I didn’t know what to do after uni, so I got dropped off in Greece and walked all the way home
Anyone got any compeed
Jimbo Down graduated from Newcastle with a business degree in summer 2014.
But instead of sticking around for a career meltdown, he decided to set off for a really, really long walk.
With no job offers or ideas Jimbo was at a loose end in the UK so his first instinct was to hop on a plane to sunny Greece on the day of his graduation.
He started to walk on the 26th of August and arrived back home on the 21st December – after four months and 2500 kilometres of walking.
Jimbo tells The Tab: “The hardest question to answer is actually why I went.”
“I didn’t get into the army, so I was obviously very disappointed with that.”
He was reading Patrick Leigh Fermor’s biography when his mum gave him the idea. Fermor undertook a three year walk through Europe when he was 18.
“I think she thought I’d go off and do it for three weeks or something, but I decided to go off and do the full version with my own route.”
In the last two terms of his final year he decided he was definitely going to do it, much to the disbelief of his friends. “My housemates basically just didn’t really believe me – they just thought it was a bit of a weird thing to do.”
Crying in the airport when he left the UK was “one of the multiple times” he shed a tear on his travels.
He says that is was an “increasing threat in the eyes of the security guards.”
“I was on my own facing the wall, sobbing, which in all fairness probably did look pretty peculiar.”
First, he backpacked around Greece before hopping on a boat to Bari, Southern Italy, where the serious walking began on 26th August.
“After that every kilometre apart from two percent was on foot.
“I only used boats to cross water when absolutely necessary, for example across Lake Geneva and from Lehavre to Portsmouth.”
Jimbo admits he was on his own “pretty much the all the time”.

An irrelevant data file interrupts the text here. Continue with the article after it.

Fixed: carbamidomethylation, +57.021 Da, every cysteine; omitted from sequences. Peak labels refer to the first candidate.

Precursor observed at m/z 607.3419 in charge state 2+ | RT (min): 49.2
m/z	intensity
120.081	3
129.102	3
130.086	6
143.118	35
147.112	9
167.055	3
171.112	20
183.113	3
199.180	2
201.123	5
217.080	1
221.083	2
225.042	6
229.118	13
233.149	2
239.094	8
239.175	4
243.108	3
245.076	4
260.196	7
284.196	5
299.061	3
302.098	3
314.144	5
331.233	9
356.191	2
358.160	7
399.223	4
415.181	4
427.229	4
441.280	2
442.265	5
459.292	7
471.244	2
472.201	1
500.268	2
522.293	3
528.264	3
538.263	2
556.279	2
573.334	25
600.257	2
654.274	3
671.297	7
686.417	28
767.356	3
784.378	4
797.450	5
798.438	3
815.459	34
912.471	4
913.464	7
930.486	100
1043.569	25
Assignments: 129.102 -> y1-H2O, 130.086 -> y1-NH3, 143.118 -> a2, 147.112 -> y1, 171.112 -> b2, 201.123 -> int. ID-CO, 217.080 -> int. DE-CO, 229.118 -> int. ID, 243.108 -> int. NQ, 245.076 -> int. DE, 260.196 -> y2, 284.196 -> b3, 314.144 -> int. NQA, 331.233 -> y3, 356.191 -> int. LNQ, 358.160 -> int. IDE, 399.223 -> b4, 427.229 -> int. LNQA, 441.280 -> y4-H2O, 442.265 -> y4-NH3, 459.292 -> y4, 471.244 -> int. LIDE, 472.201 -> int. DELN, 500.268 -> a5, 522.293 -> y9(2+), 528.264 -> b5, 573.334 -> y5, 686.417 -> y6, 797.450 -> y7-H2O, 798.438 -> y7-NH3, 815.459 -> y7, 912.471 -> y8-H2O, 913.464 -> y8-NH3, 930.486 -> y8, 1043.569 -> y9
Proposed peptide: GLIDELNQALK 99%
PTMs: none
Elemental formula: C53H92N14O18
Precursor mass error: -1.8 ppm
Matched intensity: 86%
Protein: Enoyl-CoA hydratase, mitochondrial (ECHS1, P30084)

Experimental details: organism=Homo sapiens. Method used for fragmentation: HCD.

“I just got really fed up and bored more than I got tired actually.”
“I talked to myself the whole time, I’m still doing it now I’m home, when I’m driving in my car and stuff.”
“I’d talk to myself but I was also forcing myself to talk to people who didn’t want to talk to me.”
At one point he lost his only pair of trousers which he says was embarrassing as he wasn’t – nor planned to be – anywhere near a shop any time soon. He was then forced to walk in boxers for part of the journey.
Jimbo says he paid for approximately 12 nights of accommodation across the whole trip, and said he was baffled by the “unfailingly genuine” hospitality he experienced, which “put England to shame”.
“I really have experienced the full depth of human kindness.”
His best moment was crossing the Alps, with perfect weather and incredible views. He stayed in a 1,000 year-old hospice at 2,500 metres altitude overlooking the Alps.
“At one point there was an avalanche 20 metres behind him and it was pretty scary.”
But throughout the trip, travelling alone and staying in strangers’ houses, he never felt uneasy: “I more likely that he probably made other people feel unsafe.”
Jimbo’s low point was his birthday when he became badly injured with Anterior Compartment Syndrome, a condition where the muscle swells from excess walking on running, and he didn’t know if he could carry on. Jimbo slept on a classroom floor that night and his injury stopped his journey for a week.
Jimbo completed his journey on 21st December after walking a huge 2500 kilometres.
Leaving England on the date of his graduation, he presumed to be home at some point in January, but he “upped the pace” in December to ensure he was at home, not in Normandy, for Christmas.